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Archive for the month “February, 2016”

Richard the football inspiration….?

Richard the Football Hero

Before I write another word, let me say that this post is meant to be light-hearted, and has nothing whatsoever to do with any ill-feeling about Leicester versus York.  I think the photograph is amusing and, as someone has posted on my Facebook page, how on  earth is he going to keep that hat on during the match?

So, here goes. A lot has been written recently about Richard’s galvanising effect upon the Leicester City football team, but it seems that Sportsgrid has caught him in the act! Here he is, photographed wearing the team colours. What a scoop!

How Richard III Has Leicester City On The Verge Of One Of The Greatest Upsets In Sports History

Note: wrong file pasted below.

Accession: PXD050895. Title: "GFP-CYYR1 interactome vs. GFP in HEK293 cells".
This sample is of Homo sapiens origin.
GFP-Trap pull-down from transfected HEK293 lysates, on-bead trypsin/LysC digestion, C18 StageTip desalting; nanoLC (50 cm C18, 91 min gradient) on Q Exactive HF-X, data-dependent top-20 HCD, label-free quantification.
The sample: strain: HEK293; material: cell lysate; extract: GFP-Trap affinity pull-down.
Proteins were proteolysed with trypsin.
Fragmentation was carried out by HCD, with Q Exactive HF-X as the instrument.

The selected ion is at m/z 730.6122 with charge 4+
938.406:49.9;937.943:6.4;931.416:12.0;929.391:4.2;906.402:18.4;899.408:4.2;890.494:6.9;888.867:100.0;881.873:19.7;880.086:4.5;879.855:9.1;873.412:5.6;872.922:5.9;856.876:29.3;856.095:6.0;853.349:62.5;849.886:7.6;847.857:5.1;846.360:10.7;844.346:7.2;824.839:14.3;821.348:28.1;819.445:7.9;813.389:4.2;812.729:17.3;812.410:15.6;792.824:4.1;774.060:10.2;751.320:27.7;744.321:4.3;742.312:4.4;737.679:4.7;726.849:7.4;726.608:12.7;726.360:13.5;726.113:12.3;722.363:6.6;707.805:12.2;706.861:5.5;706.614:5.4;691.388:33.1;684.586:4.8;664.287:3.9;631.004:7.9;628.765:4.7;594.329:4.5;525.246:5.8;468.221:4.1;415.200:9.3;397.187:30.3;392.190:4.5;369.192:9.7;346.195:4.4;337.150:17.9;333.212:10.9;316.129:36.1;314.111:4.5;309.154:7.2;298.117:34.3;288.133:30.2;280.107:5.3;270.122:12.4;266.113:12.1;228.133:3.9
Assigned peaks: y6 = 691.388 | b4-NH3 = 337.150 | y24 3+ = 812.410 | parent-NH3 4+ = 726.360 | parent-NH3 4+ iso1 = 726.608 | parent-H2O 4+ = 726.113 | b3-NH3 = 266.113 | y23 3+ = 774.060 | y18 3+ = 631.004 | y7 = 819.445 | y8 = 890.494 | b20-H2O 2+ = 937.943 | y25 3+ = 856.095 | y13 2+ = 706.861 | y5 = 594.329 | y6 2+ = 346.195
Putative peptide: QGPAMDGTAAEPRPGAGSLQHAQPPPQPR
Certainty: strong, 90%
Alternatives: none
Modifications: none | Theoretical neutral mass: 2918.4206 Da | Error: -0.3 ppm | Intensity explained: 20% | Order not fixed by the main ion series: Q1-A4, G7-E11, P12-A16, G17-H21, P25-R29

In another way, there may be something in this. This time last year, Leicester City were still in a relegation place but now lead by two points with eleven matches remaining. Is he an unofficial attack coach in an era when too many teams still rely on the pike wall?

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John Ashdown-Hill and the myths about Richard….

John Ashdown-Hill

http://www.chelmsfordweeklynews.co.uk/news/colchester/14304947.Top_Five_picks_for_this_year_s_Essex_Book_Festival/

For those who can get to Wivenhoe Library on March 2, one of the picks is John Ashdown-Hill’s The Mythology of Richard III:-

John Ashdown-Hill: The Mythology of Richard III, Wivenhoe Library, High Street, Wivenhoe, Wednesday, March 2, 7pm. £7, £5 concessions. THE Essex-based historian was one those responsible for finding the lost remains of Richard III under a Leicester car park in 2012. In his latest book he unravels the web of myths of a king who according to Shakespeare was a hunchback tyrant that killed his own nephews.the web of myths of a king who according to Shakespeare was a hunchback tyrant that killed his own nephews.